By special request a quick blogpost with the recipe to make a permanent gelatin plate with gelatin leaves, in stead of powdered gelatin.
I got the original recipe from Lindsay, The Frugal Crafter, but since the powdered gelatine isn’t easy to come by here in the netherlands, I adjusted her recipe to use the materials I could find here easy. I also found another great blogpost by Shaz in Oz, she doesn’t use alcohol, but substitutes it with sugar. When I made my plate I couldn’t find her post anymore, so I used Lindsay’s recipe as a starting point. I’m glad I have since found it again.
Here is Linsay’s recipe:
- 6 Tablespoons geletin (7 packets)
- 1 1/2 Cups water
- 1 Cup Alcohol (70% isoprophal)
- 1/2 cup glycerin
As I posted last wednesday in my WOYWW post
, I did get it to work with the leaf gelatine and I promised to post the recipe.
I first started to do some research on the internet, but couldn’t find anything that told me exactly how to convert it. Then I figured I would just wing it, as it isn’t an exact science.
I calculated the volume Lindsay had and converted it al to the metric system and wound up with the amount in ml. I converted the comparative amounts of alcohol and glycerine and compared the lot with the gelatine recipe on the back of my package.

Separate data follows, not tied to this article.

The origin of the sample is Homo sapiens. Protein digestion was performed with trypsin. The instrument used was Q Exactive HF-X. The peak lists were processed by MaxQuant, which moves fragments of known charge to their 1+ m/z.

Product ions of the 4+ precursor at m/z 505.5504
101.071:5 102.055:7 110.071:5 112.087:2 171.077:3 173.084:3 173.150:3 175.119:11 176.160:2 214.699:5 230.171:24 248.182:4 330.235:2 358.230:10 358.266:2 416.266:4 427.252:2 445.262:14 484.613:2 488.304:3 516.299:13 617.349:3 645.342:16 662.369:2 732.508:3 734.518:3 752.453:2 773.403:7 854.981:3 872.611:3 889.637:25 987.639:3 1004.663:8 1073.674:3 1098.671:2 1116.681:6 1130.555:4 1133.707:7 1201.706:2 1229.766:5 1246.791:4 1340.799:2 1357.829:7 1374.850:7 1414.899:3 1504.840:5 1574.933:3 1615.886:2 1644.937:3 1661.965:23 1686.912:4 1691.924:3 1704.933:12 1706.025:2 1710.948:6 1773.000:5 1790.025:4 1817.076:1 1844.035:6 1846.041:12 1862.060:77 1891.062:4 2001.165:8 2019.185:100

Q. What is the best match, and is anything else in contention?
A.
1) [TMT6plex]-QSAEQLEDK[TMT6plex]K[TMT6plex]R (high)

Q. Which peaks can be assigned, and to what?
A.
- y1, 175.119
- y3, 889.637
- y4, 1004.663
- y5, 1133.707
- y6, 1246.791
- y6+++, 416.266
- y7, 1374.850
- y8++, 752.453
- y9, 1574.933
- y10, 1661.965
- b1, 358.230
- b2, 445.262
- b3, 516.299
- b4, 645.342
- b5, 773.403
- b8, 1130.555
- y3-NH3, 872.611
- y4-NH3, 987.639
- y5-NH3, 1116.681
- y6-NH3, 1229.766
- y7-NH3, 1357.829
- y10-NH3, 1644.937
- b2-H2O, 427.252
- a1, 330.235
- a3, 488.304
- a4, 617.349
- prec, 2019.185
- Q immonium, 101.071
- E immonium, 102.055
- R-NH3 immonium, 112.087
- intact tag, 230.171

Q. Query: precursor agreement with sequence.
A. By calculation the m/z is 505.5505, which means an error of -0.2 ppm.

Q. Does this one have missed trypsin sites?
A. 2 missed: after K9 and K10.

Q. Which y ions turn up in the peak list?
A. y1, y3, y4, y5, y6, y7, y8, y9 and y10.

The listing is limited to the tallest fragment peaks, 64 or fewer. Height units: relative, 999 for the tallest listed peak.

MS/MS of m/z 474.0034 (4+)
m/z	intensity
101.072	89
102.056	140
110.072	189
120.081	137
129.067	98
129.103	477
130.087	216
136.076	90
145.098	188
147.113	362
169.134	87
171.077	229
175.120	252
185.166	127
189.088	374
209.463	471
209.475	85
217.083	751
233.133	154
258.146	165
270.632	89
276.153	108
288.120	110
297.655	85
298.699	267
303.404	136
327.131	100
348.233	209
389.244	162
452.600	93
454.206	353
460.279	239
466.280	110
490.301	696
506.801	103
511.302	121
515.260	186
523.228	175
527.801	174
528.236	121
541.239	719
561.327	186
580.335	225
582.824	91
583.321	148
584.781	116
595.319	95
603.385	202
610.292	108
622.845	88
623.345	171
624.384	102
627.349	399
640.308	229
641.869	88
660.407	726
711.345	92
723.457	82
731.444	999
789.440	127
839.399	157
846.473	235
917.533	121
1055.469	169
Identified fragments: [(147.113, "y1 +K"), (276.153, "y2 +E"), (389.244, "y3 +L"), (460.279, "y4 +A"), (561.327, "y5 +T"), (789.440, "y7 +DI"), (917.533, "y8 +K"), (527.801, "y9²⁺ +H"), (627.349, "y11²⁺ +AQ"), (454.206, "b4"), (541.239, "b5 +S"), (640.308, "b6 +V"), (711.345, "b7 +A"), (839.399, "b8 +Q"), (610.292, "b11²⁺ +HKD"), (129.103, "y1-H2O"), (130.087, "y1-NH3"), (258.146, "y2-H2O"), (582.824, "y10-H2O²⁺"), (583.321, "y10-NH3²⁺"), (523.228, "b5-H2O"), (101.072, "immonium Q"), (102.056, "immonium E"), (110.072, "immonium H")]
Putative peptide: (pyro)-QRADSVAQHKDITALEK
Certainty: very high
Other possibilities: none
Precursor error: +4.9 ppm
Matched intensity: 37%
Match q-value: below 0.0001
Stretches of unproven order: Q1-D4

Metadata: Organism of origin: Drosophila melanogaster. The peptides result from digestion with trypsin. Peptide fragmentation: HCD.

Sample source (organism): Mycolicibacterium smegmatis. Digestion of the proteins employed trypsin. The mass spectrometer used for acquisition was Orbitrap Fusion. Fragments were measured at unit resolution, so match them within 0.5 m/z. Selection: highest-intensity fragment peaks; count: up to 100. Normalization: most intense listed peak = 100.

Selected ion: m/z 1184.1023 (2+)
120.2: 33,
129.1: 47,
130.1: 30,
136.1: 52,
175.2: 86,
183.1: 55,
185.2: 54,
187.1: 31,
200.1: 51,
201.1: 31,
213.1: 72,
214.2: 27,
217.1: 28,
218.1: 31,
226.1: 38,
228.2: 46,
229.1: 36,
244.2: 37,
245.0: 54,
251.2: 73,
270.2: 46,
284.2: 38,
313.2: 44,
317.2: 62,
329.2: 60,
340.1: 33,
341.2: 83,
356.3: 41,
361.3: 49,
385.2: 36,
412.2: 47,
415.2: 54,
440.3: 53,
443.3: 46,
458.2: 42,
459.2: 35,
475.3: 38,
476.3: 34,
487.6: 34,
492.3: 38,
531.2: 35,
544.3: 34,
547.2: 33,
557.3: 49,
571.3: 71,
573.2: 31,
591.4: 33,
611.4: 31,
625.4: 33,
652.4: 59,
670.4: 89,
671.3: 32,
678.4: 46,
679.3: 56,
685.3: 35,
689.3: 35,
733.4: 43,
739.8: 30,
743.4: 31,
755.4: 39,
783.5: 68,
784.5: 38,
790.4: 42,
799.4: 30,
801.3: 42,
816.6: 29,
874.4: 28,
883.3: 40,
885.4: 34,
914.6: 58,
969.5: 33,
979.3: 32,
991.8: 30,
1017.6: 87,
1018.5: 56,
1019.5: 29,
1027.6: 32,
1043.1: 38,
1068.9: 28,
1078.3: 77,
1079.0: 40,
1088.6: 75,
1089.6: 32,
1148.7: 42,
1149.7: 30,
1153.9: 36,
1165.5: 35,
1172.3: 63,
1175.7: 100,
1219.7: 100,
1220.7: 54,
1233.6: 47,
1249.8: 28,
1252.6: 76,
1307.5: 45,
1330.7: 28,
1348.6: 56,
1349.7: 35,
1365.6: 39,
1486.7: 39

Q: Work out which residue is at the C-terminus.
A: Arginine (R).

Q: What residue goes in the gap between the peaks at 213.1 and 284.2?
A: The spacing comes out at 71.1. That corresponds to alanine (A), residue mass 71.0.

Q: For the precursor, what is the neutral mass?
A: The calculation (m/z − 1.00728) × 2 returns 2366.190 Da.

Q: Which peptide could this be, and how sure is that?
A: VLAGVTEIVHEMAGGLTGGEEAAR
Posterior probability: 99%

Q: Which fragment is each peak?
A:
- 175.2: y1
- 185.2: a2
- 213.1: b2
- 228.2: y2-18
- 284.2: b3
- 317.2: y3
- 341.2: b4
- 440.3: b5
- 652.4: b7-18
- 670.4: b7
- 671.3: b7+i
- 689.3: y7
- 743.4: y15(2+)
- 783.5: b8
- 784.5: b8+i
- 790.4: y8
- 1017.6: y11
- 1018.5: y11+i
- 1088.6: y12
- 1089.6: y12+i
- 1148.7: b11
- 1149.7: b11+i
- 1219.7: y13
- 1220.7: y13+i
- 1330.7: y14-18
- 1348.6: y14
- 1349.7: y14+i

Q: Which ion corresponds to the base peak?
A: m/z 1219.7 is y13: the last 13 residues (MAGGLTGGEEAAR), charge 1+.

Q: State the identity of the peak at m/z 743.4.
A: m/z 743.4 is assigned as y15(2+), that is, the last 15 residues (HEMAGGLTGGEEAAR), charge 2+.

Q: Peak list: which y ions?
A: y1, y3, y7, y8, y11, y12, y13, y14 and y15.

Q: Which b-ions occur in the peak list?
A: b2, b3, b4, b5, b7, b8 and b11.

To make a long story short. It took several tries, because it first wouldn’t come out of my “mold” and then turned out to be too thin. In the end I got it right and I had a plate that was both firm and came out of the mold with a little cheating.
Here’s my recipe for leaf gelatin:
- 400 ml water
- 120 ml 96% alcohol (because I couldn’t find 70%)*
- 110 ml glycerine
- 3 packets of Dr. Oetker Gelatine leaves (30 g)
* if you’re using 70% alcohol, you have to add more alcohol and less water.
I put it all in a bowl and brought it to a boil for about a minute. Which isn’t necessary, but I did it anyway. Let it cool a little, because I lined my mold with plastic wrap and I wasn’t sure how warm I could make the plastic wrap.
That’s my little cheat, with this plastic I can lift it out of the mold really easy.
The first two times I couldn’t get it out, so I had to remelt the gelatine mix. The remelting is really easy and should you damage your plate in any way, you can just remelt it and repour in your mold.
Now with this recipe your plate will not be as firm as the actual gelli plates are, but you can easily add more gelatin to the mix if you want it to be thicker. For me this works just fine and the surface of the plate is really firm. As I intend to keep it on a hard portable surface, I’m not concerned about it breaking, but you might want to change that.
My plate is still going strong even after the abuse it took last week, with me trying out all sorts of things and refusing to put it in the fridge. Even though the temperature was really high for several days. As you can see, I keep it on a kitchen board on top of the plastic wrap. The “cracks” you see are the plastic wrap underneath the gelatin plate.